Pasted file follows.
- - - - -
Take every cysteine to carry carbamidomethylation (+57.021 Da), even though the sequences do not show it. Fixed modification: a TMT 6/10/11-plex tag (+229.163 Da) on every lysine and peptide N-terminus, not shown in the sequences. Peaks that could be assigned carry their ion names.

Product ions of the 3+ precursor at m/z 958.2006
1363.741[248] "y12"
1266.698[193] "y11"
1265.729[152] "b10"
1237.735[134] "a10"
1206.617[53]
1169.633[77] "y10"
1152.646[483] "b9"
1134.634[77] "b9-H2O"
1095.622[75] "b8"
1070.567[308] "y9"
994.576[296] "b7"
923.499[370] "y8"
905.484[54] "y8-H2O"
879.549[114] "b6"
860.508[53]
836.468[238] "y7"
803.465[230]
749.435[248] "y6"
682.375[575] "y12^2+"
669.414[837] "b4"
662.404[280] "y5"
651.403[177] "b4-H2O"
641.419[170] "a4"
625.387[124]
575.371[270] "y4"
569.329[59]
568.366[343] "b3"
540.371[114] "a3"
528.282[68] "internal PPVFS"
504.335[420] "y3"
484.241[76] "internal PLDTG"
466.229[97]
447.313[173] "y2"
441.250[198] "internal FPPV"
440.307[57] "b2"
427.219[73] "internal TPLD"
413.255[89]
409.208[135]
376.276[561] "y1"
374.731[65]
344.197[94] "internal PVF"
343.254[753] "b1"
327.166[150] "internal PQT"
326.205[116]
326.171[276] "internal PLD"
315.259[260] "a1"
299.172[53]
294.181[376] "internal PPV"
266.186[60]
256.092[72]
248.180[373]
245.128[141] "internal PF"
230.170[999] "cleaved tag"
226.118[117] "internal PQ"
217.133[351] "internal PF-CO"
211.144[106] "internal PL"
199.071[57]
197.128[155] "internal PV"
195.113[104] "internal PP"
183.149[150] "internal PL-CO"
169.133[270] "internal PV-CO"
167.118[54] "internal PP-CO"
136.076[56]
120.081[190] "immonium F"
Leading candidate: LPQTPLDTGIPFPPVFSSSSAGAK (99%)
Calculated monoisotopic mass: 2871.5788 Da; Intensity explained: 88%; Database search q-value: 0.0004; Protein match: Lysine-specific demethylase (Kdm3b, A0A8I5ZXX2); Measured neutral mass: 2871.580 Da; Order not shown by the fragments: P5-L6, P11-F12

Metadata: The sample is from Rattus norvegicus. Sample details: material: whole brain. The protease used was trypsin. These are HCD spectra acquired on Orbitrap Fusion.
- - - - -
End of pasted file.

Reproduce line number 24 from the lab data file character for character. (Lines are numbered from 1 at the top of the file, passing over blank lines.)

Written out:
651.403[177] "b4-H2O"